I’ve had something published… but it isn’t a story.
Doctor Who series ten has closed the TARDIS doors on the Moffat era. This news might delight or devastate you but this post is here to review series ten as a whole. If you want to read my thoughts on Steven Moffat and his writing please read my open letter found here. (This review will obviously not take into account the 2017 Christmas episode which will be the last Doctor Who Episode written by Steven Moffat)
Warning: Review contains major spoilers for Doctor Who series 10!
Writers have a reputation of being… a bit different. We carry notepads and pens with us at all times, we eavesdrop on people’s conversations in the hope of finding inspiration for a story and don’t even look at our internet history. Honestly, I googled best places to hide a body for research in my novel, I swear!
Even within writing circles some writers are a bit more… different than others. Peter Jackson the Screenwriter and Director of the Lord of the Rings films hates wearing shoes and socks while working. Franz Karka would exercise in front of his window naked before he sat down to write. According to rumour Dan Brown, author of The Da Vinci Code would hang himself upside down, like a bat, in order to beat Writer’s Block. In this post we’ll be examining writers who have completed significant achievements for their work.
Sticks and stones can break my bones but…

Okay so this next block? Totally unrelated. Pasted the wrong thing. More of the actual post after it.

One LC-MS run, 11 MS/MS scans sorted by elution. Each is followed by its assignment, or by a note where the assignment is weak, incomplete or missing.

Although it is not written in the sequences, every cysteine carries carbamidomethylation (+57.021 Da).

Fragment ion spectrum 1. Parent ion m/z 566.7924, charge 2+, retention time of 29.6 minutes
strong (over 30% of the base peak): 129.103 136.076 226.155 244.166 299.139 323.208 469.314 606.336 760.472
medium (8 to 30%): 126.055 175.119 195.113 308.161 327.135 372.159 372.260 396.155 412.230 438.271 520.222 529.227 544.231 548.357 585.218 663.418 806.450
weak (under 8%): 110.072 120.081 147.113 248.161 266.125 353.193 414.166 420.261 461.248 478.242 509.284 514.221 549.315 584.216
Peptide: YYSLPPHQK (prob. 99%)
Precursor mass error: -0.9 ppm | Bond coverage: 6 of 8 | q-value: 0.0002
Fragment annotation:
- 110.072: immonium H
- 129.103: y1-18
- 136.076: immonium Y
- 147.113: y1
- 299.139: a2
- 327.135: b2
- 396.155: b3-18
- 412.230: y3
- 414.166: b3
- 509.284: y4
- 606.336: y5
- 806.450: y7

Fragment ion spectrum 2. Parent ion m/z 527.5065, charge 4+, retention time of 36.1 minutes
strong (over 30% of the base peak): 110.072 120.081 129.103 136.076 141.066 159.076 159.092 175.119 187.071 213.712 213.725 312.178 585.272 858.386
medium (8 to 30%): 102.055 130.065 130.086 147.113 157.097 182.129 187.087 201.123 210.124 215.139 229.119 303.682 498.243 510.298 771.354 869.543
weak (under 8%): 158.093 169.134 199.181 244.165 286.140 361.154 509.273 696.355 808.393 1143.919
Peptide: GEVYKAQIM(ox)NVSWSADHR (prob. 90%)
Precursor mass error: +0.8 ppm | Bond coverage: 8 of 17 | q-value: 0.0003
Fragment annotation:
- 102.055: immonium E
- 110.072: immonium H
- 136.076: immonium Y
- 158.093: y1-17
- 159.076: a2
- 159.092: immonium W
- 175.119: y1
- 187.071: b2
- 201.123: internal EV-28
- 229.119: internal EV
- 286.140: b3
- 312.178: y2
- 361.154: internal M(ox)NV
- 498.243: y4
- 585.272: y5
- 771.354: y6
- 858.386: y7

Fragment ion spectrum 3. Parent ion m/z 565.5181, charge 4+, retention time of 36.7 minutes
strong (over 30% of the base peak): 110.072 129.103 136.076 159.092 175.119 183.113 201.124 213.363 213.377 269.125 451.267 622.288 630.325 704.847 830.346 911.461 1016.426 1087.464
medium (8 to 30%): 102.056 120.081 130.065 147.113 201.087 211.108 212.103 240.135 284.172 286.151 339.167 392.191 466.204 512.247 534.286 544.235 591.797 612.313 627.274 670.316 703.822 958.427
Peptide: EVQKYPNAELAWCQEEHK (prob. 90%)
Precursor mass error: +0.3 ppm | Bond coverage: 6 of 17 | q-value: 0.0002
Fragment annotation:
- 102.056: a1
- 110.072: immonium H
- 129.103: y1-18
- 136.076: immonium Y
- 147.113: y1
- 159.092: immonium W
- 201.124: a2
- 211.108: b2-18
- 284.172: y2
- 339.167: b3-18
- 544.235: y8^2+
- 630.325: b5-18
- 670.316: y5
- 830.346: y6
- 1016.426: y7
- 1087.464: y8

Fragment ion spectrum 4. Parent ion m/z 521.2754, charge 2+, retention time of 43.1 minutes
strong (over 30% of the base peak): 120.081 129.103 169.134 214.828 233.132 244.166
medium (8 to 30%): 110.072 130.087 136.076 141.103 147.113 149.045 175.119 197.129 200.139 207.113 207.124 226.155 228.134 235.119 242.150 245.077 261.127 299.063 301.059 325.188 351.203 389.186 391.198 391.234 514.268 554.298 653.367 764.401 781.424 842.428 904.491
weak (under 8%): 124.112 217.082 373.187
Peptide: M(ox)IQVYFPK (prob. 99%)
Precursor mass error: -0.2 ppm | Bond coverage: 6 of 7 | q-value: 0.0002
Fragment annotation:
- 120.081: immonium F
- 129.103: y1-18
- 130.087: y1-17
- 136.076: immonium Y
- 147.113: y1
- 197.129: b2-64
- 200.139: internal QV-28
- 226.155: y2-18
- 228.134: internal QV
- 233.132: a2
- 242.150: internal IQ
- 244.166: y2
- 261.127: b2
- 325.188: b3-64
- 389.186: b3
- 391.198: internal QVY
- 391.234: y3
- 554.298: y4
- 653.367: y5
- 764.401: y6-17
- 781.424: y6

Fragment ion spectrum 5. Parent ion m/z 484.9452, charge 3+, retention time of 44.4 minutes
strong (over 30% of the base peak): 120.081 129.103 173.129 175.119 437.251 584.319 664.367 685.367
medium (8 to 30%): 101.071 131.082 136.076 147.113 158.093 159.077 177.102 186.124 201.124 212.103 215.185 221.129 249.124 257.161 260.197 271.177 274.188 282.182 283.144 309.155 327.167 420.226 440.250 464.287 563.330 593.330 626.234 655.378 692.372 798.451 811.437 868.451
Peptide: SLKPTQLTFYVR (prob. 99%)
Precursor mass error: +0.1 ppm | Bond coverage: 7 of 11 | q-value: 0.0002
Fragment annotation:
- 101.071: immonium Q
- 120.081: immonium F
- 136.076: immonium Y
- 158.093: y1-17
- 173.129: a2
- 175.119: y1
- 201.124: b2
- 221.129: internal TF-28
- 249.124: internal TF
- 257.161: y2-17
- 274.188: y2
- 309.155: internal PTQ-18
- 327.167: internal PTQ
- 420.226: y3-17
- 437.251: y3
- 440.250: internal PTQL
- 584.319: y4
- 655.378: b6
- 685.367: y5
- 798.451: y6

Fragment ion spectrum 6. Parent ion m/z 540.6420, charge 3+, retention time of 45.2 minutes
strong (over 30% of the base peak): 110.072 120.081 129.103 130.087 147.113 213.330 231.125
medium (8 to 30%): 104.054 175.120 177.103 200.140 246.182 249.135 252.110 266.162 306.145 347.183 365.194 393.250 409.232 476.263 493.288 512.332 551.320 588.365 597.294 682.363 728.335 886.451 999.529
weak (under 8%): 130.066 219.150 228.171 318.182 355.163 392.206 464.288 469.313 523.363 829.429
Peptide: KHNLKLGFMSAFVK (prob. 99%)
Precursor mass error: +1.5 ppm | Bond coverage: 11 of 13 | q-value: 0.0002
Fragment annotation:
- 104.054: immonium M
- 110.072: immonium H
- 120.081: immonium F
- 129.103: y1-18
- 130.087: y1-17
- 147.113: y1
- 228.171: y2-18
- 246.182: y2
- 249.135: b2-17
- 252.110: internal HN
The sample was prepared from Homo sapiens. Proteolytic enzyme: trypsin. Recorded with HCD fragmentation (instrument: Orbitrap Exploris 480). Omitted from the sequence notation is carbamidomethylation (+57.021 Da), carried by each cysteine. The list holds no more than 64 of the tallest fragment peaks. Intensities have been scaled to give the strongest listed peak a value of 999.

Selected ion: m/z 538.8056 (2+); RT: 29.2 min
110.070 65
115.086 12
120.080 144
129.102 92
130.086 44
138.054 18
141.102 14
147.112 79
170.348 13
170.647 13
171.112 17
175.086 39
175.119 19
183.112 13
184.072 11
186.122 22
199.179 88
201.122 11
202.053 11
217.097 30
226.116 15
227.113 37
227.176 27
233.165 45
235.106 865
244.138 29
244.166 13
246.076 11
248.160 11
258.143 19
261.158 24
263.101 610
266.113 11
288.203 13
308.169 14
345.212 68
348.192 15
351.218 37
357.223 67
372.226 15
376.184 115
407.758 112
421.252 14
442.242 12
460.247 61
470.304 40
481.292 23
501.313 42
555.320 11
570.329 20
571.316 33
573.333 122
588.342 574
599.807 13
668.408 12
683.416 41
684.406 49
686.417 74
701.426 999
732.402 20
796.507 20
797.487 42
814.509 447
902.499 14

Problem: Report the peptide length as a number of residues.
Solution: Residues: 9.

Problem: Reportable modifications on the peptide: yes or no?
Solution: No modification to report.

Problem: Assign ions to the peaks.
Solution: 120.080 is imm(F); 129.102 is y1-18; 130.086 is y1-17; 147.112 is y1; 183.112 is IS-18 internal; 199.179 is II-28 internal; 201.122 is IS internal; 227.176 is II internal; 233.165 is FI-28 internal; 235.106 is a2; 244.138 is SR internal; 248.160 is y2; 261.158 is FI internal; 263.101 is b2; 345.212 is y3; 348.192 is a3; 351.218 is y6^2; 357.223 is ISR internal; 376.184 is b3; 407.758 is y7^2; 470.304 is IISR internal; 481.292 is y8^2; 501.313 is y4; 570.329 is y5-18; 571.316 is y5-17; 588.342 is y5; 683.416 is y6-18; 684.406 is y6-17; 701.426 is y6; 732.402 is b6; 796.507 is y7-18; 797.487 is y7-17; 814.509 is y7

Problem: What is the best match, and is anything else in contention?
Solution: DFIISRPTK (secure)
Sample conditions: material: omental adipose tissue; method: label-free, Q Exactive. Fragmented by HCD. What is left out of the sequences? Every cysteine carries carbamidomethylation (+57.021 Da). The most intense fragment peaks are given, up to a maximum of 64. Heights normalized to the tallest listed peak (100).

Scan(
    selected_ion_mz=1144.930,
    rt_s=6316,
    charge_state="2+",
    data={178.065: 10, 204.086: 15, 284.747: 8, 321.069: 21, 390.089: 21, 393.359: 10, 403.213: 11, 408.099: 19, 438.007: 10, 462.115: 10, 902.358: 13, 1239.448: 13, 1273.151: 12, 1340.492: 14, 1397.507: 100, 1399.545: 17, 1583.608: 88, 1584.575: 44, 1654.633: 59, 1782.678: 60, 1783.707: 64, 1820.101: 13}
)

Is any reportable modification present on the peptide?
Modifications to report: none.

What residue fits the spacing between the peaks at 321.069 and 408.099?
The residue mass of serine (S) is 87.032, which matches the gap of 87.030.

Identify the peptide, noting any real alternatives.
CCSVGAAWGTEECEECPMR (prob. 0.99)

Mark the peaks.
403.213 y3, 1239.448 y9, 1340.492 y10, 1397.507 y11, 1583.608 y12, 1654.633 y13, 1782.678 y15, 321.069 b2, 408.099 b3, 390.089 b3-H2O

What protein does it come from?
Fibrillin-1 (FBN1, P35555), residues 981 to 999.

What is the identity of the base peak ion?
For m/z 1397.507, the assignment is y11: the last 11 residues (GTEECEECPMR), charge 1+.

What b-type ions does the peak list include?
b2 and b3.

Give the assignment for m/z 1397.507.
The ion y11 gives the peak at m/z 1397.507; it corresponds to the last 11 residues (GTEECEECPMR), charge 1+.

Whenever I write I never aim to deliberately offend anyone. I work with the understanding that some people will be offended but that is inevitable. Alice in Wonderland was banned in China because it is gives animals the ability to speak. The Harry Potter series has been accused of promoting black magic and witchcraft, even Where’s Waldo is banned in certain parts of the globe. Some authors thrive off controversy as it helps their sales figures. Intentional or not, here is a list of five controversial novels and the effects they had on the world.
Disclaimer: I’m not promoting any of these books.
I’ve started downloading audiobooks to listen to on my commute. I have an 8th generation iPod Nano and with apple headphones that have a play/pause button under the right earpiece. I’ve enjoyed listening to audiobooks in public, the only time I’ve struggled was on the tube and the train was too noisy, but this isn’t a review on audiobooks. This is a Spitfire Review of Daisy in Chains by Sharon Bolton.